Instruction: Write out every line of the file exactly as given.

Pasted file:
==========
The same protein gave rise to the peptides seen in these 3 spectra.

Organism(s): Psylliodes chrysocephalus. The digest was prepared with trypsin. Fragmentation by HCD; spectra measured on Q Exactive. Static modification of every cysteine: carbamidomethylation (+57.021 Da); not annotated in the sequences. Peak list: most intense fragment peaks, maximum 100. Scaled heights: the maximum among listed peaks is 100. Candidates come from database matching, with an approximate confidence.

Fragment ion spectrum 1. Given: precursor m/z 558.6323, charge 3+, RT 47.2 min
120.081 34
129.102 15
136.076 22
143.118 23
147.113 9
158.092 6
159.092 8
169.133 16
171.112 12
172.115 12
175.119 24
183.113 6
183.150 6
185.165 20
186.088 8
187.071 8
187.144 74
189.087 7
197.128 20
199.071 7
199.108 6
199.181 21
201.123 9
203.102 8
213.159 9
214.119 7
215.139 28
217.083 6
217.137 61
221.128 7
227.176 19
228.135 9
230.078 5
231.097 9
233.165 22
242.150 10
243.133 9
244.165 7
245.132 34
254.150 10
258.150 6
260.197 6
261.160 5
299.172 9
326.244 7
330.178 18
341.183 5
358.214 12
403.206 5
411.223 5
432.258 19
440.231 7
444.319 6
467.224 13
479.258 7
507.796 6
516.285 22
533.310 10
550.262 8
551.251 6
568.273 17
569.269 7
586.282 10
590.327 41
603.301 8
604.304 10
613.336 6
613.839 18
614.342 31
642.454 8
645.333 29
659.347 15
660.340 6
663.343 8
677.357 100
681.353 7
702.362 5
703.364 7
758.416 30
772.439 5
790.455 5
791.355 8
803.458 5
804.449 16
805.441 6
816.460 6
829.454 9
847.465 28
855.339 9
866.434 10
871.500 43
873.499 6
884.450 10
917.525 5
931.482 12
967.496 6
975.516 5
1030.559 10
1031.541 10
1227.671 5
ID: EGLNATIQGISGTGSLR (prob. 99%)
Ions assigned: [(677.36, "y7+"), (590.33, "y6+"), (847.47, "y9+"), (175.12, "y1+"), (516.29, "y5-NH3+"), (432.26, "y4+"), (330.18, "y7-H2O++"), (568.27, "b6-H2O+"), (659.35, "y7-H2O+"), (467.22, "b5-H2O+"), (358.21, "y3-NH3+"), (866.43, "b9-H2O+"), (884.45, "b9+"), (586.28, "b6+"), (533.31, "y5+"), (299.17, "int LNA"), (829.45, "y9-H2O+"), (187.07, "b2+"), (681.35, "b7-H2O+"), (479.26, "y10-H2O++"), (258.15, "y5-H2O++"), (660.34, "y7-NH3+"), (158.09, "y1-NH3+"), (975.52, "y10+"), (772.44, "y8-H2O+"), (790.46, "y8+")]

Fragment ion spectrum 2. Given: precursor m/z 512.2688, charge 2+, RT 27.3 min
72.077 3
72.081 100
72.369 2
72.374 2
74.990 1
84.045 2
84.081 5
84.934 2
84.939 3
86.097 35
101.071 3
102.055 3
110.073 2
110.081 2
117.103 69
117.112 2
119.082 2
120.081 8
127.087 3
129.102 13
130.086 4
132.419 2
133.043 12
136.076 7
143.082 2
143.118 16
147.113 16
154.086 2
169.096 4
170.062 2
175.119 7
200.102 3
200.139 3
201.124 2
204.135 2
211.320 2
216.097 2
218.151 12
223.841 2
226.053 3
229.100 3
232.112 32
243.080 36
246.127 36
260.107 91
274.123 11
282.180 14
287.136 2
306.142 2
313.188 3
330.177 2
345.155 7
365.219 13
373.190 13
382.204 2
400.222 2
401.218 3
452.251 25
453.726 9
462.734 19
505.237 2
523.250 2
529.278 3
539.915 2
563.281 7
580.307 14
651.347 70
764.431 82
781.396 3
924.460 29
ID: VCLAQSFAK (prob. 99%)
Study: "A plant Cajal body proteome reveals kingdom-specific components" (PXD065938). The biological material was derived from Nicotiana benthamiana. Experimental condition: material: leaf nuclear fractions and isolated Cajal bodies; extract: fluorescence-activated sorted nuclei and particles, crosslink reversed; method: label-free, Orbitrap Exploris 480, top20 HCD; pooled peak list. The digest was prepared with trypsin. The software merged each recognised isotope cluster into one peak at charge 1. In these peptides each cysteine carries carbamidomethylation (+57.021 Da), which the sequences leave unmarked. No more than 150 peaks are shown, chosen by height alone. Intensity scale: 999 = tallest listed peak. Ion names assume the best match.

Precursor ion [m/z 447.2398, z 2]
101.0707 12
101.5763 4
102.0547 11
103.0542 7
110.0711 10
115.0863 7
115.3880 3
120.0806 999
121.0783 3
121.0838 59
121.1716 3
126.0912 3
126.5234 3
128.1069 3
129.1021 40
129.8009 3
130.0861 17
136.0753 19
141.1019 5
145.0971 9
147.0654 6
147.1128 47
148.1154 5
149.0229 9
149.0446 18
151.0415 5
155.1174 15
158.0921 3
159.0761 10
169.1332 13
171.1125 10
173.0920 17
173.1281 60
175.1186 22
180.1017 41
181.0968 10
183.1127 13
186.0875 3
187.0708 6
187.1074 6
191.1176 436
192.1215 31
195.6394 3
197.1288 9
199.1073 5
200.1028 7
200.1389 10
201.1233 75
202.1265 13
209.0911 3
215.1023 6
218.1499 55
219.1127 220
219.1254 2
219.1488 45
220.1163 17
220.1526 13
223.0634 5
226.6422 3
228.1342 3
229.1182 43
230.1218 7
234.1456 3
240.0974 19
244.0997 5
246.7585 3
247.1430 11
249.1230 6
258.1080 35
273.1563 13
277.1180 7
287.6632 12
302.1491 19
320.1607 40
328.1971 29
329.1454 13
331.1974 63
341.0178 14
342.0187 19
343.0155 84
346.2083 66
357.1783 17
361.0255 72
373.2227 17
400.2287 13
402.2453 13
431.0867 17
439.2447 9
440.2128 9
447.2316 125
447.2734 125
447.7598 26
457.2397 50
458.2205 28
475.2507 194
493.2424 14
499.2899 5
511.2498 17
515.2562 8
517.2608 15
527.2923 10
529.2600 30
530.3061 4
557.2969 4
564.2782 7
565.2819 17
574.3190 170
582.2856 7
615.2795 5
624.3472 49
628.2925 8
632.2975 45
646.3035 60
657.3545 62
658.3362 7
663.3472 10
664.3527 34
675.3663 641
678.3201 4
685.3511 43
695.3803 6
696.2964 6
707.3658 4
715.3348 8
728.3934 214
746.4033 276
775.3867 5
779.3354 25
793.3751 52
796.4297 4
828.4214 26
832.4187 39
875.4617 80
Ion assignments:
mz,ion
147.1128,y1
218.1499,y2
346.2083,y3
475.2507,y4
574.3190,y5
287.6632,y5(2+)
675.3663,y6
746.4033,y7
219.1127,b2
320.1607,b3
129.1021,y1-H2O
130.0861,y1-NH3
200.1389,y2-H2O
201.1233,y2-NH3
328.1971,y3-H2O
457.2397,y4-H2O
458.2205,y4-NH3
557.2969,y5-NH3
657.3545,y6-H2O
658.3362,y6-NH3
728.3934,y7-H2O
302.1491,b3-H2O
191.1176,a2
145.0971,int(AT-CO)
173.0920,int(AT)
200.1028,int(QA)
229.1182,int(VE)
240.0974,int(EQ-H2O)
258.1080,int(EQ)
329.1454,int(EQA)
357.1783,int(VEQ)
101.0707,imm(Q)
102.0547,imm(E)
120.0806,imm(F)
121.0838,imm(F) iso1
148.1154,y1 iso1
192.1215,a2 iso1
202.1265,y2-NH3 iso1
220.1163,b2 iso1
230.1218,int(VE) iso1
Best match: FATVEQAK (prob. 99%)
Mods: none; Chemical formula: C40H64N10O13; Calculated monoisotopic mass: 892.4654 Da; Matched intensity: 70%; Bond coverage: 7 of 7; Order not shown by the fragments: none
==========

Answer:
The same protein gave rise to the peptides seen in these 3 spectra.

Organism(s): Psylliodes chrysocephalus. The digest was prepared with trypsin. Fragmentation by HCD; spectra measured on Q Exactive. Static modification of every cysteine: carbamidomethylation (+57.021 Da); not annotated in the sequences. Peak list: most intense fragment peaks, maximum 100. Scaled heights: the maximum among listed peaks is 100. Candidates come from database matching, with an approximate confidence.

Fragment ion spectrum 1. Given: precursor m/z 558.6323, charge 3+, RT 47.2 min
120.081 34
129.102 15
136.076 22
143.118 23
147.113 9
158.092 6
159.092 8
169.133 16
171.112 12
172.115 12
175.119 24
183.113 6
183.150 6
185.165 20
186.088 8
187.071 8
187.144 74
189.087 7
197.128 20
199.071 7
199.108 6
199.181 21
201.123 9
203.102 8
213.159 9
214.119 7
215.139 28
217.083 6
217.137 61
221.128 7
227.176 19
228.135 9
230.078 5
231.097 9
233.165 22
242.150 10
243.133 9
244.165 7
245.132 34
254.150 10
258.150 6
260.197 6
261.160 5
299.172 9
326.244 7
330.178 18
341.183 5
358.214 12
403.206 5
411.223 5
432.258 19
440.231 7
444.319 6
467.224 13
479.258 7
507.796 6
516.285 22
533.310 10
550.262 8
551.251 6
568.273 17
569.269 7
586.282 10
590.327 41
603.301 8
604.304 10
613.336 6
613.839 18
614.342 31
642.454 8
645.333 29
659.347 15
660.340 6
663.343 8
677.357 100
681.353 7
702.362 5
703.364 7
758.416 30
772.439 5
790.455 5
791.355 8
803.458 5
804.449 16
805.441 6
816.460 6
829.454 9
847.465 28
855.339 9
866.434 10
871.500 43
873.499 6
884.450 10
917.525 5
931.482 12
967.496 6
975.516 5
1030.559 10
1031.541 10
1227.671 5
ID: EGLNATIQGISGTGSLR (prob. 99%)
Ions assigned: [(677.36, "y7+"), (590.33, "y6+"), (847.47, "y9+"), (175.12, "y1+"), (516.29, "y5-NH3+"), (432.26, "y4+"), (330.18, "y7-H2O++"), (568.27, "b6-H2O+"), (659.35, "y7-H2O+"), (467.22, "b5-H2O+"), (358.21, "y3-NH3+"), (866.43, "b9-H2O+"), (884.45, "b9+"), (586.28, "b6+"), (533.31, "y5+"), (299.17, "int LNA"), (829.45, "y9-H2O+"), (187.07, "b2+"), (681.35, "b7-H2O+"), (479.26, "y10-H2O++"), (258.15, "y5-H2O++"), (660.34, "y7-NH3+"), (158.09, "y1-NH3+"), (975.52, "y10+"), (772.44, "y8-H2O+"), (790.46, "y8+")]

Fragment ion spectrum 2. Given: precursor m/z 512.2688, charge 2+, RT 27.3 min
72.077 3
72.081 100
72.369 2
72.374 2
74.990 1
84.045 2
84.081 5
84.934 2
84.939 3
86.097 35
101.071 3
102.055 3
110.073 2
110.081 2
117.103 69
117.112 2
119.082 2
120.081 8
127.087 3
129.102 13
130.086 4
132.419 2
133.043 12
136.076 7
143.082 2
143.118 16
147.113 16
154.086 2
169.096 4
170.062 2
175.119 7
200.102 3
200.139 3
201.124 2
204.135 2
211.320 2
216.097 2
218.151 12
223.841 2
226.053 3
229.100 3
232.112 32
243.080 36
246.127 36
260.107 91
274.123 11
282.180 14
287.136 2
306.142 2
313.188 3
330.177 2
345.155 7
365.219 13
373.190 13
382.204 2
400.222 2
401.218 3
452.251 25
453.726 9
462.734 19
505.237 2
523.250 2
529.278 3
539.915 2
563.281 7
580.307 14
651.347 70
764.431 82
781.396 3
924.460 29
ID: VCLAQSFAK (prob. 99%)
Study: "A plant Cajal body proteome reveals kingdom-specific components" (PXD065938). The biological material was derived from Nicotiana benthamiana. Experimental condition: material: leaf nuclear fractions and isolated Cajal bodies; extract: fluorescence-activated sorted nuclei and particles, crosslink reversed; method: label-free, Orbitrap Exploris 480, top20 HCD; pooled peak list. The digest was prepared with trypsin. The software merged each recognised isotope cluster into one peak at charge 1. In these peptides each cysteine carries carbamidomethylation (+57.021 Da), which the sequences leave unmarked. No more than 150 peaks are shown, chosen by height alone. Intensity scale: 999 = tallest listed peak. Ion names assume the best match.

Precursor ion [m/z 447.2398, z 2]
101.0707 12
101.5763 4
102.0547 11
103.0542 7
110.0711 10
115.0863 7
115.3880 3
120.0806 999
121.0783 3
121.0838 59
121.1716 3
126.0912 3
126.5234 3
128.1069 3
129.1021 40
129.8009 3
130.0861 17
136.0753 19
141.1019 5
145.0971 9
147.0654 6
147.1128 47
148.1154 5
149.0229 9
149.0446 18
151.0415 5
155.1174 15
158.0921 3
159.0761 10
169.1332 13
171.1125 10
173.0920 17
173.1281 60
175.1186 22
180.1017 41
181.0968 10
183.1127 13
186.0875 3
187.0708 6
187.1074 6
191.1176 436
192.1215 31
195.6394 3
197.1288 9
199.1073 5
200.1028 7
200.1389 10
201.1233 75
202.1265 13
209.0911 3
215.1023 6
218.1499 55
219.1127 220
219.1254 2
219.1488 45
220.1163 17
220.1526 13
223.0634 5
226.6422 3
228.1342 3
229.1182 43
230.1218 7
234.1456 3
240.0974 19
244.0997 5
246.7585 3
247.1430 11
249.1230 6
258.1080 35
273.1563 13
277.1180 7
287.6632 12
302.1491 19
320.1607 40
328.1971 29
329.1454 13
331.1974 63
341.0178 14
342.0187 19
343.0155 84
346.2083 66
357.1783 17
361.0255 72
373.2227 17
400.2287 13
402.2453 13
431.0867 17
439.2447 9
440.2128 9
447.2316 125
447.2734 125
447.7598 26
457.2397 50
458.2205 28
475.2507 194
493.2424 14
499.2899 5
511.2498 17
515.2562 8
517.2608 15
527.2923 10
529.2600 30
530.3061 4
557.2969 4
564.2782 7
565.2819 17
574.3190 170
582.2856 7
615.2795 5
624.3472 49
628.2925 8
632.2975 45
646.3035 60
657.3545 62
658.3362 7
663.3472 10
664.3527 34
675.3663 641
678.3201 4
685.3511 43
695.3803 6
696.2964 6
707.3658 4
715.3348 8
728.3934 214
746.4033 276
775.3867 5
779.3354 25
793.3751 52
796.4297 4
828.4214 26
832.4187 39
875.4617 80
Ion assignments:
mz,ion
147.1128,y1
218.1499,y2
346.2083,y3
475.2507,y4
574.3190,y5
287.6632,y5(2+)
675.3663,y6
746.4033,y7
219.1127,b2
320.1607,b3
129.1021,y1-H2O
130.0861,y1-NH3
200.1389,y2-H2O
201.1233,y2-NH3
328.1971,y3-H2O
457.2397,y4-H2O
458.2205,y4-NH3
557.2969,y5-NH3
657.3545,y6-H2O
658.3362,y6-NH3
728.3934,y7-H2O
302.1491,b3-H2O
191.1176,a2
145.0971,int(AT-CO)
173.0920,int(AT)
200.1028,int(QA)
229.1182,int(VE)
240.0974,int(EQ-H2O)
258.1080,int(EQ)
329.1454,int(EQA)
357.1783,int(VEQ)
101.0707,imm(Q)
102.0547,imm(E)
120.0806,imm(F)
121.0838,imm(F) iso1
148.1154,y1 iso1
192.1215,a2 iso1
202.1265,y2-NH3 iso1
220.1163,b2 iso1
230.1218,int(VE) iso1
Best match: FATVEQAK (prob. 99%)
Mods: none; Chemical formula: C40H64N10O13; Calculated monoisotopic mass: 892.4654 Da; Matched intensity: 70%; Bond coverage: 7 of 7; Order not shown by the fragments: none